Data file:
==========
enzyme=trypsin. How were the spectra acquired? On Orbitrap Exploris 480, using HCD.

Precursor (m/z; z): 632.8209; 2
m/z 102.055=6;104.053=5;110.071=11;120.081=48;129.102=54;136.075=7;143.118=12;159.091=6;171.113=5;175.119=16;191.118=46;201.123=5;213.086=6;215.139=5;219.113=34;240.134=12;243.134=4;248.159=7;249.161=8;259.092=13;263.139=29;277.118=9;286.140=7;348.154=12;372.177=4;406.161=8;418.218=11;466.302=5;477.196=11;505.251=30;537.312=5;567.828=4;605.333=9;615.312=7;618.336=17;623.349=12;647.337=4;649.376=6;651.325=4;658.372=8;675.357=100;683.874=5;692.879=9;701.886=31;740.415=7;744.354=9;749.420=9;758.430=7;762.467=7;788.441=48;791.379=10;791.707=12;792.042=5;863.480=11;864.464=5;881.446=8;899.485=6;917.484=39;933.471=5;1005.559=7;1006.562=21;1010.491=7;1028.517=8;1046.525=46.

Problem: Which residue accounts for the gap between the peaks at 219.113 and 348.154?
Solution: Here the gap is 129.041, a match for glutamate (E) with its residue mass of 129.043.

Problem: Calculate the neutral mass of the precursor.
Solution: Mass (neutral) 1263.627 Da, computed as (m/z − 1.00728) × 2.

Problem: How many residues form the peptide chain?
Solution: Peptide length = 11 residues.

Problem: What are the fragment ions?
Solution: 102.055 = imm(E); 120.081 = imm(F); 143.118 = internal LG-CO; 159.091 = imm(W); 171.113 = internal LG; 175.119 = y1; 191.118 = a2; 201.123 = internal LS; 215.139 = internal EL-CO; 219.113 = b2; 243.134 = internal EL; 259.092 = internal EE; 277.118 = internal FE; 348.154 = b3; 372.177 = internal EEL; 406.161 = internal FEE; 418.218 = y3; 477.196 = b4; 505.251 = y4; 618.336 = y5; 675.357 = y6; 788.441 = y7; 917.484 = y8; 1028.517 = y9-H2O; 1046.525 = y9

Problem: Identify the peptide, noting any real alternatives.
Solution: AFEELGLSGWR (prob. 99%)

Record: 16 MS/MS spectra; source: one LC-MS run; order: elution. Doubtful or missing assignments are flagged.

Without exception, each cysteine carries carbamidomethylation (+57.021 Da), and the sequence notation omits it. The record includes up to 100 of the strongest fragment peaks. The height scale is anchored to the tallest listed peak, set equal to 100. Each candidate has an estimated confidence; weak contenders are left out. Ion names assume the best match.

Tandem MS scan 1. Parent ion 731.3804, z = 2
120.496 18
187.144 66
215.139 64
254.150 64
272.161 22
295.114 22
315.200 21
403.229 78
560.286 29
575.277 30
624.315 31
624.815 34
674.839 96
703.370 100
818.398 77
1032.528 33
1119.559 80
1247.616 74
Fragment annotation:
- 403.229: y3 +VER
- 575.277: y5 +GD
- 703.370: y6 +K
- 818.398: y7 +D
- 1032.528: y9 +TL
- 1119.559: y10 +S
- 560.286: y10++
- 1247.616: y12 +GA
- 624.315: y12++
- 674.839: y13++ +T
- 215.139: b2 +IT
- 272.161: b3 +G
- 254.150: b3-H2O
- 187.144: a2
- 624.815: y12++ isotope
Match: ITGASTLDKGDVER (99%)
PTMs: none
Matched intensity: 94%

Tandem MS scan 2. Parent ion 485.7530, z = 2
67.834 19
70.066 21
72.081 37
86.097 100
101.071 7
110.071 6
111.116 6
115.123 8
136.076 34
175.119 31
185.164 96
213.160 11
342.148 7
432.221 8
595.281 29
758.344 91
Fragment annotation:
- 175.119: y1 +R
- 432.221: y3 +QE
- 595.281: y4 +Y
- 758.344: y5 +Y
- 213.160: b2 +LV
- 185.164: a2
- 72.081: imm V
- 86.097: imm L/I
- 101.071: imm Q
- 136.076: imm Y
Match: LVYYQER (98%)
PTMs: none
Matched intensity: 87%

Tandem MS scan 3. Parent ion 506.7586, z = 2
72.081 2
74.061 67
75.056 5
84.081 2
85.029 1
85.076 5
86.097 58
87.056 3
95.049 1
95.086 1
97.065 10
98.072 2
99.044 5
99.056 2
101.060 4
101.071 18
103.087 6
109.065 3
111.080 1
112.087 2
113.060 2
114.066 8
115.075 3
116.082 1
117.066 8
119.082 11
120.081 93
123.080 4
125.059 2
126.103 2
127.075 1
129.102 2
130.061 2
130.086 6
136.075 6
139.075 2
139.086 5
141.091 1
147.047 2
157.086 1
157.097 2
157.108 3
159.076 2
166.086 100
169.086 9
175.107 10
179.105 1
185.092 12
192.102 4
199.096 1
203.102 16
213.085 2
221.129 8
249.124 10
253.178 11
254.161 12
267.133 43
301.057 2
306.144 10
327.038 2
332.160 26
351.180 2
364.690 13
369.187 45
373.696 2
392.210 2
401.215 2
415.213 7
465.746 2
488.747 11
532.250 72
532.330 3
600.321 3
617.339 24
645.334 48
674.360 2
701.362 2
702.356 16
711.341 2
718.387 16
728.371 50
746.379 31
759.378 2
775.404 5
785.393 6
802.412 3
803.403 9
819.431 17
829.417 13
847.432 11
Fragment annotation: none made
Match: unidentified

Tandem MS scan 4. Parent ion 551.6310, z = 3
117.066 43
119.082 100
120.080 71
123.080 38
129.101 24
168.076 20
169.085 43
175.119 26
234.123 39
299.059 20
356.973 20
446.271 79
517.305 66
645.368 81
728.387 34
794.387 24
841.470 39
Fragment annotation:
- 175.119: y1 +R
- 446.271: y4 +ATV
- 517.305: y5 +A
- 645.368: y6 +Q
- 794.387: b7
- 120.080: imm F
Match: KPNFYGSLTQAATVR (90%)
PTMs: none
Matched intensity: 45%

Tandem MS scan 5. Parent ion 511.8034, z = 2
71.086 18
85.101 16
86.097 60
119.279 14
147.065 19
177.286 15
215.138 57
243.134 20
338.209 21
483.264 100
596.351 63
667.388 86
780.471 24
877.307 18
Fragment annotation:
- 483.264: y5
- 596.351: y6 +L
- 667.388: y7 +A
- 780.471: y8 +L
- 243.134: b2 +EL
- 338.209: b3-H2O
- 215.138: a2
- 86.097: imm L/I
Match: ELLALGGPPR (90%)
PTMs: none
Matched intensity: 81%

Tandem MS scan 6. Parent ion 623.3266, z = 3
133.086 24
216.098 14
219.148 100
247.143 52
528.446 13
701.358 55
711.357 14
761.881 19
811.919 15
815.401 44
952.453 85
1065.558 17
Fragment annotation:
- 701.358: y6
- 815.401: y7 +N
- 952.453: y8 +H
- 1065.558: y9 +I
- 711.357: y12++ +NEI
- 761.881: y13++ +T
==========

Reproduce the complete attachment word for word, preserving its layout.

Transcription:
enzyme=trypsin. How were the spectra acquired? On Orbitrap Exploris 480, using HCD.

Precursor (m/z; z): 632.8209; 2
m/z 102.055=6;104.053=5;110.071=11;120.081=48;129.102=54;136.075=7;143.118=12;159.091=6;171.113=5;175.119=16;191.118=46;201.123=5;213.086=6;215.139=5;219.113=34;240.134=12;243.134=4;248.159=7;249.161=8;259.092=13;263.139=29;277.118=9;286.140=7;348.154=12;372.177=4;406.161=8;418.218=11;466.302=5;477.196=11;505.251=30;537.312=5;567.828=4;605.333=9;615.312=7;618.336=17;623.349=12;647.337=4;649.376=6;651.325=4;658.372=8;675.357=100;683.874=5;692.879=9;701.886=31;740.415=7;744.354=9;749.420=9;758.430=7;762.467=7;788.441=48;791.379=10;791.707=12;792.042=5;863.480=11;864.464=5;881.446=8;899.485=6;917.484=39;933.471=5;1005.559=7;1006.562=21;1010.491=7;1028.517=8;1046.525=46.

Problem: Which residue accounts for the gap between the peaks at 219.113 and 348.154?
Solution: Here the gap is 129.041, a match for glutamate (E) with its residue mass of 129.043.

Problem: Calculate the neutral mass of the precursor.
Solution: Mass (neutral) 1263.627 Da, computed as (m/z − 1.00728) × 2.

Problem: How many residues form the peptide chain?
Solution: Peptide length = 11 residues.

Problem: What are the fragment ions?
Solution: 102.055 = imm(E); 120.081 = imm(F); 143.118 = internal LG-CO; 159.091 = imm(W); 171.113 = internal LG; 175.119 = y1; 191.118 = a2; 201.123 = internal LS; 215.139 = internal EL-CO; 219.113 = b2; 243.134 = internal EL; 259.092 = internal EE; 277.118 = internal FE; 348.154 = b3; 372.177 = internal EEL; 406.161 = internal FEE; 418.218 = y3; 477.196 = b4; 505.251 = y4; 618.336 = y5; 675.357 = y6; 788.441 = y7; 917.484 = y8; 1028.517 = y9-H2O; 1046.525 = y9

Problem: Identify the peptide, noting any real alternatives.
Solution: AFEELGLSGWR (prob. 99%)

Record: 16 MS/MS spectra; source: one LC-MS run; order: elution. Doubtful or missing assignments are flagged.

Without exception, each cysteine carries carbamidomethylation (+57.021 Da), and the sequence notation omits it. The record includes up to 100 of the strongest fragment peaks. The height scale is anchored to the tallest listed peak, set equal to 100. Each candidate has an estimated confidence; weak contenders are left out. Ion names assume the best match.

Tandem MS scan 1. Parent ion 731.3804, z = 2
120.496 18
187.144 66
215.139 64
254.150 64
272.161 22
295.114 22
315.200 21
403.229 78
560.286 29
575.277 30
624.315 31
624.815 34
674.839 96
703.370 100
818.398 77
1032.528 33
1119.559 80
1247.616 74
Fragment annotation:
- 403.229: y3 +VER
- 575.277: y5 +GD
- 703.370: y6 +K
- 818.398: y7 +D
- 1032.528: y9 +TL
- 1119.559: y10 +S
- 560.286: y10++
- 1247.616: y12 +GA
- 624.315: y12++
- 674.839: y13++ +T
- 215.139: b2 +IT
- 272.161: b3 +G
- 254.150: b3-H2O
- 187.144: a2
- 624.815: y12++ isotope
Match: ITGASTLDKGDVER (99%)
PTMs: none
Matched intensity: 94%

Tandem MS scan 2. Parent ion 485.7530, z = 2
67.834 19
70.066 21
72.081 37
86.097 100
101.071 7
110.071 6
111.116 6
115.123 8
136.076 34
175.119 31
185.164 96
213.160 11
342.148 7
432.221 8
595.281 29
758.344 91
Fragment annotation:
- 175.119: y1 +R
- 432.221: y3 +QE
- 595.281: y4 +Y
- 758.344: y5 +Y
- 213.160: b2 +LV
- 185.164: a2
- 72.081: imm V
- 86.097: imm L/I
- 101.071: imm Q
- 136.076: imm Y
Match: LVYYQER (98%)
PTMs: none
Matched intensity: 87%

Tandem MS scan 3. Parent ion 506.7586, z = 2
72.081 2
74.061 67
75.056 5
84.081 2
85.029 1
85.076 5
86.097 58
87.056 3
95.049 1
95.086 1
97.065 10
98.072 2
99.044 5
99.056 2
101.060 4
101.071 18
103.087 6
109.065 3
111.080 1
112.087 2
113.060 2
114.066 8
115.075 3
116.082 1
117.066 8
119.082 11
120.081 93
123.080 4
125.059 2
126.103 2
127.075 1
129.102 2
130.061 2
130.086 6
136.075 6
139.075 2
139.086 5
141.091 1
147.047 2
157.086 1
157.097 2
157.108 3
159.076 2
166.086 100
169.086 9
175.107 10
179.105 1
185.092 12
192.102 4
199.096 1
203.102 16
213.085 2
221.129 8
249.124 10
253.178 11
254.161 12
267.133 43
301.057 2
306.144 10
327.038 2
332.160 26
351.180 2
364.690 13
369.187 45
373.696 2
392.210 2
401.215 2
415.213 7
465.746 2
488.747 11
532.250 72
532.330 3
600.321 3
617.339 24
645.334 48
674.360 2
701.362 2
702.356 16
711.341 2
718.387 16
728.371 50
746.379 31
759.378 2
775.404 5
785.393 6
802.412 3
803.403 9
819.431 17
829.417 13
847.432 11
Fragment annotation: none made
Match: unidentified

Tandem MS scan 4. Parent ion 551.6310, z = 3
117.066 43
119.082 100
120.080 71
123.080 38
129.101 24
168.076 20
169.085 43
175.119 26
234.123 39
299.059 20
356.973 20
446.271 79
517.305 66
645.368 81
728.387 34
794.387 24
841.470 39
Fragment annotation:
- 175.119: y1 +R
- 446.271: y4 +ATV
- 517.305: y5 +A
- 645.368: y6 +Q
- 794.387: b7
- 120.080: imm F
Match: KPNFYGSLTQAATVR (90%)
PTMs: none
Matched intensity: 45%

Tandem MS scan 5. Parent ion 511.8034, z = 2
71.086 18
85.101 16
86.097 60
119.279 14
147.065 19
177.286 15
215.138 57
243.134 20
338.209 21
483.264 100
596.351 63
667.388 86
780.471 24
877.307 18
Fragment annotation:
- 483.264: y5
- 596.351: y6 +L
- 667.388: y7 +A
- 780.471: y8 +L
- 243.134: b2 +EL
- 338.209: b3-H2O
- 215.138: a2
- 86.097: imm L/I
Match: ELLALGGPPR (90%)
PTMs: none
Matched intensity: 81%

Tandem MS scan 6. Parent ion 623.3266, z = 3
133.086 24
216.098 14
219.148 100
247.143 52
528.446 13
701.358 55
711.357 14
761.881 19
811.919 15
815.401 44
952.453 85
1065.558 17
Fragment annotation:
- 701.358: y6
- 815.401: y7 +N
- 952.453: y8 +H
- 1065.558: y9 +I
- 711.357: y12++ +NEI
- 761.881: y13++ +T